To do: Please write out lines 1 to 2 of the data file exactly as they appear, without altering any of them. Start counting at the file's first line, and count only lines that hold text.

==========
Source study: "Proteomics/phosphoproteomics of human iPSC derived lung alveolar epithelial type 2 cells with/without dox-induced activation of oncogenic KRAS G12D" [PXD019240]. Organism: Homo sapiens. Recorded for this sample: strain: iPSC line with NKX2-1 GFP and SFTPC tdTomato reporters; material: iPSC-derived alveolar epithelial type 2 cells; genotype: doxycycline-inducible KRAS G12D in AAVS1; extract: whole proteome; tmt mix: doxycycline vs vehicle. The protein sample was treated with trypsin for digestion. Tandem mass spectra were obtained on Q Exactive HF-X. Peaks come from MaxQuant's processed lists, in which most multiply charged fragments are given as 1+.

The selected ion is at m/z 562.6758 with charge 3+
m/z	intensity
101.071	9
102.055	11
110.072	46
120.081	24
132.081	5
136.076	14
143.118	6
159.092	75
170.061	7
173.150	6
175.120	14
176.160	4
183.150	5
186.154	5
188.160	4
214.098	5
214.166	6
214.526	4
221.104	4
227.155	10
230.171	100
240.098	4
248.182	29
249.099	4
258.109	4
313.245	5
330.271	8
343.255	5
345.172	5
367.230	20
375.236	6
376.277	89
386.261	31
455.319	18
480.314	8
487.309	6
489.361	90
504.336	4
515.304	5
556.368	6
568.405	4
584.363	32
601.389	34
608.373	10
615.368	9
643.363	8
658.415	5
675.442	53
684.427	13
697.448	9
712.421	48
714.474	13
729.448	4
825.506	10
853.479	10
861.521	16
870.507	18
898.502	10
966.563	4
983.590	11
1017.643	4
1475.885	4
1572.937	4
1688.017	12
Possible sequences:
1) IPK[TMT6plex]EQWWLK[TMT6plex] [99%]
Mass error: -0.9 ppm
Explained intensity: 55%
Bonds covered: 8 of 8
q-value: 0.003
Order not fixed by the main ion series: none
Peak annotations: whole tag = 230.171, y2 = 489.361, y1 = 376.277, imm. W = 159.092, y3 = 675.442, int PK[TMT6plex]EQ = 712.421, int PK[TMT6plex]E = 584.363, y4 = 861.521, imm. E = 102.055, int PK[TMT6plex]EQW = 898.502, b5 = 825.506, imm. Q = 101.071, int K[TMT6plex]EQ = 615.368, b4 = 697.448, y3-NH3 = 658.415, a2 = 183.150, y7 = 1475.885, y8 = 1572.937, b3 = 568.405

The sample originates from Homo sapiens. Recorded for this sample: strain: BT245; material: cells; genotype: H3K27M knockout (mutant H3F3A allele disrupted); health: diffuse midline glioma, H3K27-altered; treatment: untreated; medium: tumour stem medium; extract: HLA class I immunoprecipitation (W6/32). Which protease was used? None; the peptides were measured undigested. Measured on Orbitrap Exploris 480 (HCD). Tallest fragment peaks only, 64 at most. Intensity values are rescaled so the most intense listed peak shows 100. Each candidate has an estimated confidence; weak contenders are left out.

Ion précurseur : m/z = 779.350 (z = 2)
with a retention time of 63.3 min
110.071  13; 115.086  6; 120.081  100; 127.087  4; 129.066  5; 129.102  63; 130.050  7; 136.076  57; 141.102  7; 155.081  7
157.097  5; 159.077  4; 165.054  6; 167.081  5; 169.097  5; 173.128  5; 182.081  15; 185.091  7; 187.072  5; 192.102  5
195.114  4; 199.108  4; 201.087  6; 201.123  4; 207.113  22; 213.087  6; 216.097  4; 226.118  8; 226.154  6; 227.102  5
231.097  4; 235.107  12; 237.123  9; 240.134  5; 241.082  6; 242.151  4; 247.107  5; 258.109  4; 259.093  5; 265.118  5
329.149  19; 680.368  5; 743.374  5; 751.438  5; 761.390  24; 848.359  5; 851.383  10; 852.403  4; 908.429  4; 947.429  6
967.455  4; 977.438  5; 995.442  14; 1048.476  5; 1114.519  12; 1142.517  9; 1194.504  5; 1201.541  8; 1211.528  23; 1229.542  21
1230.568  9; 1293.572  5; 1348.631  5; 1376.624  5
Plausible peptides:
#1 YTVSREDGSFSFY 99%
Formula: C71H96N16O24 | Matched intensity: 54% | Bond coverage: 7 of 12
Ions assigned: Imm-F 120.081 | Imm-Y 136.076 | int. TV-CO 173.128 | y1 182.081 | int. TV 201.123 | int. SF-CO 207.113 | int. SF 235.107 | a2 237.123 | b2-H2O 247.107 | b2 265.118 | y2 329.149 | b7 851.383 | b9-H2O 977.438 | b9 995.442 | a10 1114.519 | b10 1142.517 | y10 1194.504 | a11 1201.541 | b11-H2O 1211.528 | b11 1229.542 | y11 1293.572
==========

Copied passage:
Source study: "Proteomics/phosphoproteomics of human iPSC derived lung alveolar epithelial type 2 cells with/without dox-induced activation of oncogenic KRAS G12D" [PXD019240]. Organism: Homo sapiens. Recorded for this sample: strain: iPSC line with NKX2-1 GFP and SFTPC tdTomato reporters; material: iPSC-derived alveolar epithelial type 2 cells; genotype: doxycycline-inducible KRAS G12D in AAVS1; extract: whole proteome; tmt mix: doxycycline vs vehicle. The protein sample was treated with trypsin for digestion. Tandem mass spectra were obtained on Q Exactive HF-X. Peaks come from MaxQuant's processed lists, in which most multiply charged fragments are given as 1+.

The selected ion is at m/z 562.6758 with charge 3+